NFL commissioner Roger Goodell expressed regret about how he responded to Colin Kaepernick protesting systemic police misconduct and racism by kneeling for the pregame performances of the national anthem during the 2016 season.
Goodell appeared on Emmanuel Acho’s “Uncomfortable Conversations with a Black Man” YouTube series in an interview posted on Sunday, Aug. 23. At around the 5:03 mark, Acho, a former NFL linebacker, asked him how he would apologize to Kaepernick if given the chance.
“Well the first thing I’d say is I wish we had listened earlier, Kap, to what you were kneeling about and what you were trying to bring attention to,” said Goodell. “We had invited him in several times to have the conversation, to have the dialogue. I wish we had the benefit of that. We never did. We would have benefited from that. Absolutely.”
Kaepernick was the San Francisco 49ers starting quarterback when he began kneeling for the national anthem in 2016, a move that many in the Black community championed, while others, including Donald Trump, said he was disrespecting the American flag.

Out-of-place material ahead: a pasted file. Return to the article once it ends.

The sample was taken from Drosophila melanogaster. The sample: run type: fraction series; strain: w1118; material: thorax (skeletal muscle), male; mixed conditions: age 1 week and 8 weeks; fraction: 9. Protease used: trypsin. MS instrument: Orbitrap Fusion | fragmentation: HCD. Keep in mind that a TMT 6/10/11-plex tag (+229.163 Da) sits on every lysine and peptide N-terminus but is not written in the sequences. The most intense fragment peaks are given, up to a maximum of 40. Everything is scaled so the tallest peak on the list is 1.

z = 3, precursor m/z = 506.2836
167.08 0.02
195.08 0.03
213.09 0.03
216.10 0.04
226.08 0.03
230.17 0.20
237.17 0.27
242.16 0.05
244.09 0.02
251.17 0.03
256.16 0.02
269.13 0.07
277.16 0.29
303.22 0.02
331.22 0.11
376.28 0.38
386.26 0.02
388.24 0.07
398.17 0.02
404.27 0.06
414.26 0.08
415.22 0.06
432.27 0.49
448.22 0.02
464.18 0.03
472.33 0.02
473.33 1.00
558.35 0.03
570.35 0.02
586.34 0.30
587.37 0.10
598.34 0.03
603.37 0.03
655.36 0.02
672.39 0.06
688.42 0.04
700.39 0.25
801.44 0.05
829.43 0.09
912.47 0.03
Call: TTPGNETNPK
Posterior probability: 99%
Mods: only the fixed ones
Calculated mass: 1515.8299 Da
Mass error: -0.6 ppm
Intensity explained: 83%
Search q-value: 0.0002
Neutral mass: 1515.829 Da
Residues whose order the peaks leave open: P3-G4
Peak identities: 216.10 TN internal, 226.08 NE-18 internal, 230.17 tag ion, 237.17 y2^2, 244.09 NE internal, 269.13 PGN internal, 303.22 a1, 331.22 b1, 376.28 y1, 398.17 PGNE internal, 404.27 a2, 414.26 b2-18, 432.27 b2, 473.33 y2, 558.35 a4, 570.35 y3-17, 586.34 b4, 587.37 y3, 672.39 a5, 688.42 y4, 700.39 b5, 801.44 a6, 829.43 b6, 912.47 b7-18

The Wisconsin native became a free agent in 2017 but was never signed by a team. So in October of that year, Kaepernick and former teammate Eric Reid, who knelt with him, filed a collusion suit against the league, which they’ve already settled.
But the NFL Network reported in June that multiple teams are interested in signing Kaepernick, but they couldn’t give him a workout because of COVID-19 health restrictions.
Elsewhere in the interview, Goodell was asked what he knows now about the kneeling protests that he didn’t know before.
“I didn’t know what was going on in the communities, and when I had the chance to sit with our players, I never had the chance to sit with Kap,” he explained. “But I talked with Kenny Stills a lot, Eric Reid, Malcolm Jenkins, Anquan Boldin. So many other players … Some of them sacrificed a great deal.”
The commissioner also said that he’s frustrated by those who believe Kaepernick and others were protesting the American flag with their kneeling and not racism.
“It is not about the flag,” Goodell stated. “The message here is that what our players are doing is being mischaracterized. These are not people who are unpatriotic. They’re not disloyal. They’re not against our military. In fact, many of those guys were in the military and they’re military family. What they were trying to do is exercise their right to bring attention to something that needs to get fixed. That misrepresentation of who they were and what they were doing was the thing that really gnawed at me.”